Mobile phases compatible for LCMS

Mobile phases compatible for LCMS

As MS operates in high vacuum, it is necessary to ensure that the LC parameters and mobile phases (liquid inlet) are compatible to MS. Usually when switching from LC to LCMS analysis, the current LC conditions can be used if the mobile phase is volatile. If involatile (e.g. phosphate buffer), modifications (e.g. chromatography mode, column, type and volatility of mobile phase) is required. This should be investigated stepby- step to allow better interfacing with LCMS. As mentioned in Chapter 1, there are a variety of separation modes for LC (Table 1) and the types of stationary phase and mobile phase can be modified based on sample characteristics, the desired level of separation, ionization level and MS compatibility.

A great starting point would be to use volatile mobile phases. A list of mobile phases suitable for API and LCMS are summarized in Table 3. In addition to the fundamental mobile phases such as water, methanol and acetonitrile, acetic acid is also commonly used to adjust the pH level. For buffer solutions, volatile salts such as ammonium acetate and ammonium formate are used. Also, volatile ion-pair reagents can be added to the mobile phase to facilitate the separation of polar compounds using reversed-phase LC. These reagents, which have a long hydrophobic tail and a polar ionic group, tend to attach to the stationary phase of the column with the ionic group sticking out. In the presence of ion-pair reagents, polar compounds interact with the charged ionic groups of the ion-pair reagent and gets retained and separated in the reversed-phase column. With focus on the ionization efficiency, protic solvents are essential for generating reaction ions for APCI, and polar solvents are essential for ESI since they are required to dissolve polar or ionic compounds.

 

Table 3. Mobile phases suitable for API interface and LCMS.

 

Fundamental Mobile Phase Solvents pH Adjusting Reagents (volatile, ≦10mM)
a) Alcohols (e.g. methanol, ethanol, propanol)
b) Acetonitrile (ACN)*1
c) Water (pH adjusted, if necessary)
Acids
a) Acetic acid
b) Formic acid
c) Trifluoroacetate (TFA)
Base
d) Aqueous ammonia
Buffers
e) Ammonium acetate
f) Ammonium formate
Relatively Volatile Ion Pair Reagents*2 Usable Organic Solvent*3
To retain basic compounds
a) Perfluorocarbonate, C2 to C8

To retain acidic compounds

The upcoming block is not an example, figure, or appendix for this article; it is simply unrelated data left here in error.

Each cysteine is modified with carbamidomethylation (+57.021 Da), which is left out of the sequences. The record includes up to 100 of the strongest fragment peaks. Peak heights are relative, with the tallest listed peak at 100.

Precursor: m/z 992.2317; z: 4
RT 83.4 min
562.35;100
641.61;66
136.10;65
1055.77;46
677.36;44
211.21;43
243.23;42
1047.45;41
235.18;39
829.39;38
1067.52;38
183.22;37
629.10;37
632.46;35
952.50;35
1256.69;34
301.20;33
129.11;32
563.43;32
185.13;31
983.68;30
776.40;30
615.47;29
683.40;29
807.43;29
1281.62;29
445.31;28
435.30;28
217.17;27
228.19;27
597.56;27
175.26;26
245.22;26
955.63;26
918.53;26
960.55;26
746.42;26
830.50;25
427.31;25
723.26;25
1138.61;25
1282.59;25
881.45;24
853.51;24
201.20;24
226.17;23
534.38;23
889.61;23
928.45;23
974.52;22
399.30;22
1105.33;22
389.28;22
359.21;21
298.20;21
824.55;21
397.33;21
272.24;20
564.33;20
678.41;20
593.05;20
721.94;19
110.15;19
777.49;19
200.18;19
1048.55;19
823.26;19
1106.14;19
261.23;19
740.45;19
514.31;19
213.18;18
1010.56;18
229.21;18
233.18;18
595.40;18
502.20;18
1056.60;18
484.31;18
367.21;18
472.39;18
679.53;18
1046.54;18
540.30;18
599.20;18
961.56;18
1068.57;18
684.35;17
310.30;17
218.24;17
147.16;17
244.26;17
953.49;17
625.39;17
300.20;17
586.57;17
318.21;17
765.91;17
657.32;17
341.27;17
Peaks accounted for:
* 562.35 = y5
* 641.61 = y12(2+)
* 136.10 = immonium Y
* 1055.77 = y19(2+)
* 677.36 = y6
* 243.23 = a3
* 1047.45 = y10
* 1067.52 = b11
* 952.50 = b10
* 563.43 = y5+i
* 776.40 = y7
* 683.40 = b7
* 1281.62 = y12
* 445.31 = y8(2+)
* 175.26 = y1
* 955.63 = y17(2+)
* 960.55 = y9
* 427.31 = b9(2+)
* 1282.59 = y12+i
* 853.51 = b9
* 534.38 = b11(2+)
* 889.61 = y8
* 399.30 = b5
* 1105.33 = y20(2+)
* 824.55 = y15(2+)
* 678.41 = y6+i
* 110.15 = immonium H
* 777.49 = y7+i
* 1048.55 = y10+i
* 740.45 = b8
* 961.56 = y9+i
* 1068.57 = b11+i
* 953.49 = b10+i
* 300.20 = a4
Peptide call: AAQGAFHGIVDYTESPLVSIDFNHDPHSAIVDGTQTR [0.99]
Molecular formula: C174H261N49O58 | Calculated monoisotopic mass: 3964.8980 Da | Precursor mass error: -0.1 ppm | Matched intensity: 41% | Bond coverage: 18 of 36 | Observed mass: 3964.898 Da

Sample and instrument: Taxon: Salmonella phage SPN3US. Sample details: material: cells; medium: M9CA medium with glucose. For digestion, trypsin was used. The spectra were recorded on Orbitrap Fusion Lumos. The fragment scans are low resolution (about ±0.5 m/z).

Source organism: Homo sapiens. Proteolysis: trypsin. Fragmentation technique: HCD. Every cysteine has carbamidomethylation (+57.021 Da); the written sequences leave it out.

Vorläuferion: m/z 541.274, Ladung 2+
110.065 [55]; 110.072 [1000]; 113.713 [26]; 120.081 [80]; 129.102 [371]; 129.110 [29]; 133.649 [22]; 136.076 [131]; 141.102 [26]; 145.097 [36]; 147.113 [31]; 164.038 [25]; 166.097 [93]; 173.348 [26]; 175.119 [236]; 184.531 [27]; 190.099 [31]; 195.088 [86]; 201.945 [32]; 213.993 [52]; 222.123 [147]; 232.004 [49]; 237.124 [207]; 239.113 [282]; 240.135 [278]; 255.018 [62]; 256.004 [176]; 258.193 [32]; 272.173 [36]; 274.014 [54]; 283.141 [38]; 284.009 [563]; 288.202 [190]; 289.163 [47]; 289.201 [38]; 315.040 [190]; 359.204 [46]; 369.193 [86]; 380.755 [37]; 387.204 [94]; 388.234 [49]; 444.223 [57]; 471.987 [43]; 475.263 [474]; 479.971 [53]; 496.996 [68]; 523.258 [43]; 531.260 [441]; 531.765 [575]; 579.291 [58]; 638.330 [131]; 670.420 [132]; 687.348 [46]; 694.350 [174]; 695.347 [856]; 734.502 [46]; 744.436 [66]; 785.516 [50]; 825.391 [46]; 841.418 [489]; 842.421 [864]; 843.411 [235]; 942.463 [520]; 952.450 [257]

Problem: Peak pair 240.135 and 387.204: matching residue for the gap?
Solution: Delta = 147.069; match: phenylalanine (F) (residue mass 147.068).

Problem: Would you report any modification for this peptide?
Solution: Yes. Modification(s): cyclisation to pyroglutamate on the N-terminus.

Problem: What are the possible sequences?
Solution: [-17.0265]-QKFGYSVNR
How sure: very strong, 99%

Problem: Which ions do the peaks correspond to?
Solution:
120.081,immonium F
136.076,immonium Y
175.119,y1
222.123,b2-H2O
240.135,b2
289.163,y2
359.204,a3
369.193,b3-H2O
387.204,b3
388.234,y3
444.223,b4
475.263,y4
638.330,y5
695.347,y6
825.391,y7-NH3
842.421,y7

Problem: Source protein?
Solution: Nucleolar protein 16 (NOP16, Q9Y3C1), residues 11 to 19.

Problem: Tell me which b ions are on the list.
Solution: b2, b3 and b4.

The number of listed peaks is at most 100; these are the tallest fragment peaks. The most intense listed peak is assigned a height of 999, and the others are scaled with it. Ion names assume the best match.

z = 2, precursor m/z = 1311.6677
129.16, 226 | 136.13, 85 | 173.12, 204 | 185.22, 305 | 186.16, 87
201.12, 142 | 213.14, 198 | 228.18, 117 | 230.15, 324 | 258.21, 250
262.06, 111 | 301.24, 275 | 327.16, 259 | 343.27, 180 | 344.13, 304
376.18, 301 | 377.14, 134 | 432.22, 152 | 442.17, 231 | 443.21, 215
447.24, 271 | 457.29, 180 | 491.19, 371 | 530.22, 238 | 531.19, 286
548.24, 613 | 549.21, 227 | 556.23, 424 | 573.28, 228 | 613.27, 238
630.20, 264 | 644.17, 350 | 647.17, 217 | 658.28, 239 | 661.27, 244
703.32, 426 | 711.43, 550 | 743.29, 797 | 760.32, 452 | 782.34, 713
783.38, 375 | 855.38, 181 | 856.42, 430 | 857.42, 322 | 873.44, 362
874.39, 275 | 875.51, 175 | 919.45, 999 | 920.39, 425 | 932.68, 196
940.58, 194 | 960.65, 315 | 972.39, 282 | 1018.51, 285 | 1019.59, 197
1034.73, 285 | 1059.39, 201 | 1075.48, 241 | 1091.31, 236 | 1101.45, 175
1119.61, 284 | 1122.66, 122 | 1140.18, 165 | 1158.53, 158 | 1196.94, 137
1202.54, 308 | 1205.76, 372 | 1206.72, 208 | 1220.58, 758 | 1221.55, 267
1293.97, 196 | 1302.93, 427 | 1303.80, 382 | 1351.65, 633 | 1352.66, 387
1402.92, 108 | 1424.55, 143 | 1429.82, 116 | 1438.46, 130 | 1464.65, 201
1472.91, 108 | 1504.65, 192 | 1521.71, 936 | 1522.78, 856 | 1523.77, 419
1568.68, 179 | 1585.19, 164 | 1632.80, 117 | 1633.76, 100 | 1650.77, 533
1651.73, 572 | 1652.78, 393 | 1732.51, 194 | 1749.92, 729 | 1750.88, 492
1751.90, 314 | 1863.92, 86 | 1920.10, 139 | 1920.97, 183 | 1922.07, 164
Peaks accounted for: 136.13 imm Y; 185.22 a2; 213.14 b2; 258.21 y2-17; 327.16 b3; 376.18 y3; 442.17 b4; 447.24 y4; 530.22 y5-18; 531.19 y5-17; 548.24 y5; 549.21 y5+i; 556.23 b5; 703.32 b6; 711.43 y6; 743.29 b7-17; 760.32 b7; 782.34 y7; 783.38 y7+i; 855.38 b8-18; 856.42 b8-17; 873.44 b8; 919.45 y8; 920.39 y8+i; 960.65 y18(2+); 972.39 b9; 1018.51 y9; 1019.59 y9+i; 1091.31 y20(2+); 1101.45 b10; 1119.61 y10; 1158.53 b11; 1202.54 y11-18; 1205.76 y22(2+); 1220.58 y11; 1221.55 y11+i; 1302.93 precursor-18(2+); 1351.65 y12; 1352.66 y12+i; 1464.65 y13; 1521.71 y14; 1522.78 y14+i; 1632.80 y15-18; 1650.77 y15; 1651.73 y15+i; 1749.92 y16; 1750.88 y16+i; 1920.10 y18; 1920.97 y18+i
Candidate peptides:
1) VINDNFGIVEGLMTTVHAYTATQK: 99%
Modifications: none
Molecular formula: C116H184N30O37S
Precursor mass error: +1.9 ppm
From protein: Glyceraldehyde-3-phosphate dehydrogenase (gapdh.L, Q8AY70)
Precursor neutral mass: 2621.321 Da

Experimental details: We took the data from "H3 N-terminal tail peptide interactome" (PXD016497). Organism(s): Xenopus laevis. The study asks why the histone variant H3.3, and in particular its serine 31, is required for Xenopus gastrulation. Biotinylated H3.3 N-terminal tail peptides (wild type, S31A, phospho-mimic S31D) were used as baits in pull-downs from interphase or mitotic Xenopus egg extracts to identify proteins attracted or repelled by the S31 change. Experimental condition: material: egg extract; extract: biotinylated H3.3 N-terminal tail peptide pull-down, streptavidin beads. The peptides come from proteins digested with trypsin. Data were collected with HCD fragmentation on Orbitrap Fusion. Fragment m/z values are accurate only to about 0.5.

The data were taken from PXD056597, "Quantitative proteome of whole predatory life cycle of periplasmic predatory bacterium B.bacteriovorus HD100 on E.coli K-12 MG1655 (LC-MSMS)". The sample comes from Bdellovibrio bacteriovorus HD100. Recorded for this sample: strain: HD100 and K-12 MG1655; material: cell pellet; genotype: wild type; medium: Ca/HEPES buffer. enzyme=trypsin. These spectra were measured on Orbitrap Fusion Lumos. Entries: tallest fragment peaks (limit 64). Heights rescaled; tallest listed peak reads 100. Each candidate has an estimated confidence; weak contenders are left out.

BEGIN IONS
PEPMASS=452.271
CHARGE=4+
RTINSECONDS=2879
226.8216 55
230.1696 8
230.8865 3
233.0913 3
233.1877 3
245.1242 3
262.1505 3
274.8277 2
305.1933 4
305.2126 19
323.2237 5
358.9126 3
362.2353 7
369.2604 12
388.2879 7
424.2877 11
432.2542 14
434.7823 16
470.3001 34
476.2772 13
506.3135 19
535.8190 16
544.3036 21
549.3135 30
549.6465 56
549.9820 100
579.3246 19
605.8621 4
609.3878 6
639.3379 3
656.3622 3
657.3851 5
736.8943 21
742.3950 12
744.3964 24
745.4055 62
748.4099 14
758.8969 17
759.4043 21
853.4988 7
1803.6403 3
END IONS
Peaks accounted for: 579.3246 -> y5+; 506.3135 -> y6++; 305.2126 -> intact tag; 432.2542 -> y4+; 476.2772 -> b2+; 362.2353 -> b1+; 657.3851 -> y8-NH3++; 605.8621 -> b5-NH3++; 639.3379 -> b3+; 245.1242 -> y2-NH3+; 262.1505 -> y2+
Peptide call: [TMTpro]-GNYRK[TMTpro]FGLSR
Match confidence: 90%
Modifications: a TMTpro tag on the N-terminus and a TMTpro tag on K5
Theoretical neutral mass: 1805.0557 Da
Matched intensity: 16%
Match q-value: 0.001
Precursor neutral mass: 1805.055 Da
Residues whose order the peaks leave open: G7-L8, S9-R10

b) Dibutylamine,
c) Triethylamine (TEA)
a) Dimethylsulfoxide (DMSO)
b) Dimethylformamide (DMF)
c) Tetrahydrofuran (THF)
d) Acetone
e) Esters
f) Chloroform
g) Benzene
h) Hexane
  1. *1 Acetonitrile is not compatible with APCI due to the reduction of nitrile to carbon for negative ionization. In this case, methanol should be used instead.
  2. *2 Use minimally as these substances can remain in the LC and MS system even after changing mobile phase. It is necessary to flush the LC system to remove any traces of these ion-pairing agents.
  3. *3 If a "fundamental mobile phase solvent" is present, it usually does not pose a problem if the mobile phase contains some of these organic solvents. (However, the ionization effect decreases as the concentration of usable organic solvents increases.)

A key point to note is involatile salts, such as phosphate buffer solution, is not suitable for use in LCMS. Involatile salts form precipitates at the LCMS interface, which immediately causes sensitivity drop by affecting the electrical fields applied for ionization and ion transfer. It can further cause physical damage, such as contamination on the needle electrode for APCI or by inducing electrical discharge (spark). Also, nonpolar solvents, such as hexane, contribute very little to ionizing sample molecules using APCI. Therefore, analytical conditions that use such mobile phases cannot be used without modification.

In the event that they may be limitations to the mobile phase choices and changing may pose a challenge to the LC separation, post-column addition or modifications (prior to MS) may be a good alternative. In addition, there is the trap-free 2D-LC-MS/MS technique that can be used to change the mobile phase to ensure compatibility with MS. Also, better LC separations and easier interfacing to LCMS can be achieved by switching the type of LC columns. For example, if the C18 (octadecyl) column for reversed-phase mode is used, we can try switching to C30 column to increase retention or C8 or C4 to reduce retention, or -phenyl or -CN column to increase separation selectivity. If the difference in elution times is too great or peaks are too broad, gradient elution program can be utilized. If the mobile phase and salt concentration are suitable for API, then different chromatography mode (e.g. size exclusion or ion exchange) can be used as well.

In summary, this chapter covered the basic components of a LCMS system and the various ionization methods used in LCMS. The factors that limit the sensitivity of the API techniques and the need to select appropriate analytical conditions for LCMS are discussed to aid in your analyses and give a better understanding of the LCMS interface.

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